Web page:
Financial Institution Developments

Edward D. Herlihy and Richard K. Kim are partners at Wachtell, Lipton, Rosen & Katz. This post is based on their Wachtell memorandum.

Last week, the Board of Governors of the Federal Reserve System approved a final rule to codify its standards for determining whether one company has control over another. The final rule takes effect on April 1 and completes the process that the Federal Reserve began last April by issuing a proposal seeking public comment. Despite extensive industry input that urged the Federal Reserve to take a more expansive view, the Federal Reserve generally dismissed the comments received and largely adopted the control rule as initially proposed. Although this was disappointing to many in the industry, the impact of the control rule will nevertheless be significant with clear winners and losers. Beneficiaries of the final rule include investors in banks, including private equity and activists, who are permitted more board seats and governance rights than under the prior policy. Conversely, banks looking to invest in fintech and other companies, as well as fintech companies seeking to own banks, did not receive the flexibility that they had been seeking.

Implications for Private Equity and Activist Investors

Historically, private equity has had a checkered relationship with the banking industry. There are significant implications if a company is deemed to control another—for example, a private equity fund that controls a bank would subject the fund and the firm to regulation as a bank holding company, an impossible burden for all but a handful of private equity firms that specialize in investing in banks. For these reasons, private equity investments in banks are carefully structured as passive investments to avoid a finding of control by the Federal Reserve. Prior restrictions, which limited private equity investors to one director on a board and barred that director from becoming chairman or even joining key committees, were powerful disincentives. Because private equity is generally costly capital, banks are typically most receptive to it in times of difficulty—precisely the times when private equity investors would want meaningful board representation in order to ensure that the bank is appropriately addressing its issues. Similarly, barring investors from key committees, such as the executive committee or the audit committee, effectively handcuffed them at a time when a financially sophisticated and independent perspective would be most helpful to the bank in curtailing unsafe and unsound practices or detecting malfeasance.

Under the final rule, a private equity or other investor can acquire up to 24.99% of the voting shares of a bank and appoint directors up to just less than a quarter of the bank’s board. These directors may also serve on all of the key committees as long as they represent less than a quarter of the membership. If an investor holds 14.99% or less of a bank, it may even appoint the chairman of the board. As a result, it is now possible for an investor to effect real change at a bank without being deemed to control it.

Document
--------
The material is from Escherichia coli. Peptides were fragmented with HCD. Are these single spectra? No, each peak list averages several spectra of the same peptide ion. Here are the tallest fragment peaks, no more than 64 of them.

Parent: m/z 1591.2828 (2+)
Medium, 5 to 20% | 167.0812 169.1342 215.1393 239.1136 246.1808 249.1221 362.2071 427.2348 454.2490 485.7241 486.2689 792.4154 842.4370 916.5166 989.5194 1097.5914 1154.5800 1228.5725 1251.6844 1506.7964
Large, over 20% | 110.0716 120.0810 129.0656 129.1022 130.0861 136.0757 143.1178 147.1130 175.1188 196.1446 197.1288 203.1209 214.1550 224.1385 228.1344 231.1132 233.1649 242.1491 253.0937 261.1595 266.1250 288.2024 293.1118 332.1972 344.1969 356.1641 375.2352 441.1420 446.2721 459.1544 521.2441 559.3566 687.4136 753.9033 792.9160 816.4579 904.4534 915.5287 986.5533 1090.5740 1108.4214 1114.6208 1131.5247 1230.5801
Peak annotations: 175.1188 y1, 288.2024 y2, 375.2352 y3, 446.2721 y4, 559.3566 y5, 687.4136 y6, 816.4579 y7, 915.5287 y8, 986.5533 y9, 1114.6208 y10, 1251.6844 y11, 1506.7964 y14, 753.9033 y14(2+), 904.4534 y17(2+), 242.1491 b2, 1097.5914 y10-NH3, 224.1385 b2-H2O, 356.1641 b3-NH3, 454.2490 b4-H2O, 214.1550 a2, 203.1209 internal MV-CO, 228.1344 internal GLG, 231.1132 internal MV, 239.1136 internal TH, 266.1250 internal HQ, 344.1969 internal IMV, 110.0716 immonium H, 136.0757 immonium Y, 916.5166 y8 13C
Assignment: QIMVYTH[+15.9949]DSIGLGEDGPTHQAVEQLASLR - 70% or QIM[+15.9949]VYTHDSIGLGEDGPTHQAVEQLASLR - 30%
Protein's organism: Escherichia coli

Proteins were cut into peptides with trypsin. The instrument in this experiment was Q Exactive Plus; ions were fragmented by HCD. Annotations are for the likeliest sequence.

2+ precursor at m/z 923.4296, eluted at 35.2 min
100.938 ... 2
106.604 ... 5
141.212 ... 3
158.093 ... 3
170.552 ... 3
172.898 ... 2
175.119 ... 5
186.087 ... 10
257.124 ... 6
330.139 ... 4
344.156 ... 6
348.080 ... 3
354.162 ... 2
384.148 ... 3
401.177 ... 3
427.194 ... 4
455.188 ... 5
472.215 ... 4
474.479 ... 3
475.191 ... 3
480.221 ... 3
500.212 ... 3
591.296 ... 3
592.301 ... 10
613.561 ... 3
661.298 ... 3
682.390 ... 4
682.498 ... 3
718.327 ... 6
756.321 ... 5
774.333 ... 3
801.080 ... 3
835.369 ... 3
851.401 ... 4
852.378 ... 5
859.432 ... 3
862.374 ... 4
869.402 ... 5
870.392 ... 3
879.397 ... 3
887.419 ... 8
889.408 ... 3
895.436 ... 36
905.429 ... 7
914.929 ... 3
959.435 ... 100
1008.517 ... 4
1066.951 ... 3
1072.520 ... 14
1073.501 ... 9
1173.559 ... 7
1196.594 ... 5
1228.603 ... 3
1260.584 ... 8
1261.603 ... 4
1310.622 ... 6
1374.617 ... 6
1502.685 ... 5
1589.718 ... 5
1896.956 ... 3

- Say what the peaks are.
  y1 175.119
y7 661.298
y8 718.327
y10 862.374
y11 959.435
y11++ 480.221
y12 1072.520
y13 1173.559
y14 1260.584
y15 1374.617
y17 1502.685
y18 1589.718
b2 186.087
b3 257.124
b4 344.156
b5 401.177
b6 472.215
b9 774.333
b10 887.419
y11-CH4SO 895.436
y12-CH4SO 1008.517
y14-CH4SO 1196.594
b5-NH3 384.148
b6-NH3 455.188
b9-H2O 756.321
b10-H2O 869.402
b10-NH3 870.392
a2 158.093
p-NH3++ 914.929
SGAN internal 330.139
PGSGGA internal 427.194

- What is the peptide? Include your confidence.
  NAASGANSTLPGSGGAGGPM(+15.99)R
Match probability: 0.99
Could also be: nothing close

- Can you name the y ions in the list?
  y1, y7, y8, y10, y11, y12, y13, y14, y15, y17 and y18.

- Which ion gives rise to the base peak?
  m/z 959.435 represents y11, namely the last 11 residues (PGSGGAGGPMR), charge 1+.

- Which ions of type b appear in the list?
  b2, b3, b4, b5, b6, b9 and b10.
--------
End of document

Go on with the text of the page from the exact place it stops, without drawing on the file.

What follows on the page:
At the same time, banks should be cognizant that the final rule also provides activist investors with the same set of tools. In addition to greater board representation, the final rule permits investors to conduct a proxy solicitation in opposition to a company’s board of directors without triggering a presumption of control. Previously, noncontrolling investors were often required by the Federal Reserve to enter into passivity commitments which prohibited them from soliciting proxies on any matter and from proposing a slate of directors in opposition to a slate proposed by the management or board of a company. The final rule removes these restrictions completely for investors with less than 10% of the voting shares of a company. Investors with between 10% but less than 25% can also solicit proxies and propose a slate to replace up to (but
less than) a quarter of the board.

Implications for Fintech

The final rule imposes stringent limitations on the level of business relationships that a noncontrolling investor may have with a company without being deemed to control it. These limitations fell well short of the relief for which the banking industry had hoped. If a bank acquires between 15% and 24.9% of a fintech or other company’s voting shares, the bank must limit its business relationships with the company to less than 2% of the company’s revenues or expenses. Otherwise, the company may be deemed by the Federal Reserve to be controlled by the bank and become subject to Federal Reserve regulation. The Federal Reserve’s limitation on business relationships greatly complicates a bank’s ability to invest in a fintech company and adopt its technology, making it all but impossible for large banks to make a meaningful investment in a startup fintech company and also become a major customer without being deemed to control the company.

Similarly, the final rule’s requirements that govern how a controlling relationship may be severed complicates the ability of fintech companies to acquire or establish banks. It is fairly common for technology companies to be controlled by one or more venture capital funds. Unless these control linkages are severed, the acquisition of a bank by a fintech company would subject the venture capital funds to bank regulation. In order to break control, the final rule requires that the controlling investors divest down to less than 15% of the company’s voting shares which may not be palatable for many investors.

Overview of the Final Rule